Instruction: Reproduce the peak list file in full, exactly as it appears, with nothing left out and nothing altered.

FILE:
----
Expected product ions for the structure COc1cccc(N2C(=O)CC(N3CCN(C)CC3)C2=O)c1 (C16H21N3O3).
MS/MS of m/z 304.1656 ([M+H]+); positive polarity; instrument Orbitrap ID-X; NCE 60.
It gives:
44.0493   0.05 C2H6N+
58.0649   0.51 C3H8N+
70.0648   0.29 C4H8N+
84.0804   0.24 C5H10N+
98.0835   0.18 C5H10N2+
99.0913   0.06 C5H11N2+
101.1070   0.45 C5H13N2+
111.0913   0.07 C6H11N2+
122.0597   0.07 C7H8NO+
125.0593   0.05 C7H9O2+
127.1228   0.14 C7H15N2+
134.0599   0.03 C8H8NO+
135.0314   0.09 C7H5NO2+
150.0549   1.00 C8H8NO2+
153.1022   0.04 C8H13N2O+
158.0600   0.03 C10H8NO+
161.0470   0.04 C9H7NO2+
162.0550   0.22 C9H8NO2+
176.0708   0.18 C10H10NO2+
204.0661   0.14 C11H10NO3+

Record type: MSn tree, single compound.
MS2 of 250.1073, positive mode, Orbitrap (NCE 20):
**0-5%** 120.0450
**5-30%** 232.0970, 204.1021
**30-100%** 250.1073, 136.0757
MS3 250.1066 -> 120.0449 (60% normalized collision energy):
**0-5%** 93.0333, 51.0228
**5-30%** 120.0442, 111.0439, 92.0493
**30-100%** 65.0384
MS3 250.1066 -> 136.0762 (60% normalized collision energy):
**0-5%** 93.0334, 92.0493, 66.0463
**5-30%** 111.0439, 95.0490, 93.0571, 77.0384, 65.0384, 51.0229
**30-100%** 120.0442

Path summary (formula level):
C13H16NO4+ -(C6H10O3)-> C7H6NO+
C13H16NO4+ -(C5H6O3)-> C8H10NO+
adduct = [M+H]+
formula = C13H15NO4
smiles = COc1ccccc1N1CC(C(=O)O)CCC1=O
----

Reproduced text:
Expected product ions for the structure COc1cccc(N2C(=O)CC(N3CCN(C)CC3)C2=O)c1 (C16H21N3O3).
MS/MS of m/z 304.1656 ([M+H]+); positive polarity; instrument Orbitrap ID-X; NCE 60.
It gives:
44.0493   0.05 C2H6N+
58.0649   0.51 C3H8N+
70.0648   0.29 C4H8N+
84.0804   0.24 C5H10N+
98.0835   0.18 C5H10N2+
99.0913   0.06 C5H11N2+
101.1070   0.45 C5H13N2+
111.0913   0.07 C6H11N2+
122.0597   0.07 C7H8NO+
125.0593   0.05 C7H9O2+
127.1228   0.14 C7H15N2+
134.0599   0.03 C8H8NO+
135.0314   0.09 C7H5NO2+
150.0549   1.00 C8H8NO2+
153.1022   0.04 C8H13N2O+
158.0600   0.03 C10H8NO+
161.0470   0.04 C9H7NO2+
162.0550   0.22 C9H8NO2+
176.0708   0.18 C10H10NO2+
204.0661   0.14 C11H10NO3+

Record type: MSn tree, single compound.
MS2 of 250.1073, positive mode, Orbitrap (NCE 20):
**0-5%** 120.0450
**5-30%** 232.0970, 204.1021
**30-100%** 250.1073, 136.0757
MS3 250.1066 -> 120.0449 (60% normalized collision energy):
**0-5%** 93.0333, 51.0228
**5-30%** 120.0442, 111.0439, 92.0493
**30-100%** 65.0384
MS3 250.1066 -> 136.0762 (60% normalized collision energy):
**0-5%** 93.0334, 92.0493, 66.0463
**5-30%** 111.0439, 95.0490, 93.0571, 77.0384, 65.0384, 51.0229
**30-100%** 120.0442

Path summary (formula level):
C13H16NO4+ -(C6H10O3)-> C7H6NO+
C13H16NO4+ -(C5H6O3)-> C8H10NO+
adduct = [M+H]+
formula = C13H15NO4
smiles = COc1ccccc1N1CC(C(=O)O)CCC1=O